Earlier this week, Deputy Attorney General (AG) Sally Quillian Yates issued a memorandum to Department of Justice (DOJ) attorneys discussing the need to hold individuals accountable for corporate wrongdoing in both civil and criminal enforcement actions. Deputy AG Yates further discussed the memo in a speech yesterday at the New York University School of Law, emphasizing that “it is our obligation at the Justice Department to ensure that we are holding lawbreakers accountable regardless of whether they commit their crimes on the street corner or in the boardroom.”
The memo outlines 6 key steps for pursuing individual enforcement actions:
- To be eligible for anv cooperation credit, corporations must provide to the DOJ all relevant facts about the individuals involved in corporate misconduct. The memo makes it clear that companies seeking credit for cooperation will not be eligible until they satisfy the “threshold requirement” of “identify[ing] all individuals involved in or responsible for the misconduct at issue, regardless of their position, status or seniority”, and provide all facts related to that misconduct.
- Both criminal and civil corporate investigations should focus on individuals from the inception of the investigation. In doing so, the DOJ “maximize[s] the chances that the final resolution of an investigation uncovering the misconduct will include civil or criminal charges against” both the corporation and culpable individuals.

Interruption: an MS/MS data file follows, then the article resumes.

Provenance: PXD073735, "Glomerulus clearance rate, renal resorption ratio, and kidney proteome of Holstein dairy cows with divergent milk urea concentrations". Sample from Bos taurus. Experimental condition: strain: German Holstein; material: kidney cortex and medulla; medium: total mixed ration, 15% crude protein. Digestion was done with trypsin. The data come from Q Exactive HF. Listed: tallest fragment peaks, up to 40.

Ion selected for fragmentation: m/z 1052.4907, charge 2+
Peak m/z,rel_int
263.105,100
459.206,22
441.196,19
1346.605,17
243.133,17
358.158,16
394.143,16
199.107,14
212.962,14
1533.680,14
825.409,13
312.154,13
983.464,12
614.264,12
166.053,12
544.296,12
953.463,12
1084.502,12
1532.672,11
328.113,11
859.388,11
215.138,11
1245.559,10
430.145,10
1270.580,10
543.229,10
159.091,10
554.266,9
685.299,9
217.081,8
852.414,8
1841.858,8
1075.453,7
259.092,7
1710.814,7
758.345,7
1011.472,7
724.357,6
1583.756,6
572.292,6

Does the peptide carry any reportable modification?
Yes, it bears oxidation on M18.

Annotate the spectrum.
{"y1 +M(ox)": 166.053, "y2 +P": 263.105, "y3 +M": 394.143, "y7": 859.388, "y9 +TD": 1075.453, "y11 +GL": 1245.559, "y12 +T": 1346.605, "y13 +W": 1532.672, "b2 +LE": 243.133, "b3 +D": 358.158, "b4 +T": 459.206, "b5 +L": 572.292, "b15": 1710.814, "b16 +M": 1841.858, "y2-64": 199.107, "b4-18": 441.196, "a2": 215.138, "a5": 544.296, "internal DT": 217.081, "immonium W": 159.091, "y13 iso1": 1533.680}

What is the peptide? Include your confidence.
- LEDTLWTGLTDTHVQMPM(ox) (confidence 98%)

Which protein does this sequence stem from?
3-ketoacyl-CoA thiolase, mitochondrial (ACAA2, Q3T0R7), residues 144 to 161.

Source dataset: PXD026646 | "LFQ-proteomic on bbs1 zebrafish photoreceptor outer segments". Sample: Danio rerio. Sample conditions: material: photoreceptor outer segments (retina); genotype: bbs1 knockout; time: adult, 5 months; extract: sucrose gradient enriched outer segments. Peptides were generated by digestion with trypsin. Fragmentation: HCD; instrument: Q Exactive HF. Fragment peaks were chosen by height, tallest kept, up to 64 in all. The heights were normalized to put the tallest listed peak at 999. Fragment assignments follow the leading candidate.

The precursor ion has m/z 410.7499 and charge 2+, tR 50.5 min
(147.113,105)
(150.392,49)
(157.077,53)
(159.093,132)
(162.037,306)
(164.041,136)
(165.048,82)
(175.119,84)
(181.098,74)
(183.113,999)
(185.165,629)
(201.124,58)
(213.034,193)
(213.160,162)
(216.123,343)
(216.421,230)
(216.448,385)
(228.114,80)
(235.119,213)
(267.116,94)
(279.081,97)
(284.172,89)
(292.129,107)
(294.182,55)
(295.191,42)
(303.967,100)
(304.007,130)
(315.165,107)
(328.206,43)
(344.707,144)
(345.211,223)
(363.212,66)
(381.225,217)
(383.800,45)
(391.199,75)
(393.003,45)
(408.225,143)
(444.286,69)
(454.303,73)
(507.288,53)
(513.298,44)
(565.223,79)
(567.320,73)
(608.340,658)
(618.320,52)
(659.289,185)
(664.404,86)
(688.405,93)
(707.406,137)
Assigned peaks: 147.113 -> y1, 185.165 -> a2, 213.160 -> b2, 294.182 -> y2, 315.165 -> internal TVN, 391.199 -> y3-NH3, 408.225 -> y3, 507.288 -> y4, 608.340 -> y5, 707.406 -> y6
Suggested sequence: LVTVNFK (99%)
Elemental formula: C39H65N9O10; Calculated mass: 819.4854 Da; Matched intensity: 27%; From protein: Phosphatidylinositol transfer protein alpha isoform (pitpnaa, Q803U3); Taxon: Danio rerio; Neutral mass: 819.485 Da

- Criminal and civil attorneys handling corporate investigations should be in routine communication with one another. The memo highlights the importance of regular communication between criminal and civil DOJ attorneys to ensure that parallel civil and criminal proceedings are pursued, when appropriate, against both corporations and individuals.
- Absent extraordinary circumstances, no corporate resolution will provide protection from criminal or civil liability for any individuals. Any such release of individual liability must be personally approved in writing by the relevant Assistant Attorney General or United States Attorney.
- Corporate cases should not be resolved without a clear plan to resolve related individual cases before the statute of limitations expires and declinations as to individuals in such cases must be memorialized. Any such declination must be approved by the United States Attorney or Assistant Attorney General whose office handled the investigation, or their designees.
- Civil attorneys should consistently focus on individuals as well as the company and evaluate whether to bring suit against an individual based on considerations beyond that individual’s ability to pay. Acknowledging the dual interest in returning funds to the public fisc and deterring future misconduct, the memo emphasizes that individuals suits should be considered regardless of the individual’s ability to pay any settlement amounts because such actions “will result in significant long-term deterrence” and “minimize losses to the public fisc through fraud” over time.
The memo states that these process changes apply to all future civil and criminal investigations, as well as any current investigations to the extent practicable.
Public statements regarding the need for increased individual enforcement are not new. By way of example, see statements by DOJ officials here, here, and here. However, health care and life sciences companies need to recognize that the Yates memo represents a key shift in the DOJ by putting into place a specific framework for ensuring that DOJ civil and criminal investigators actively pursue individual enforcement actions in parallel with investigations of corporate misconduct.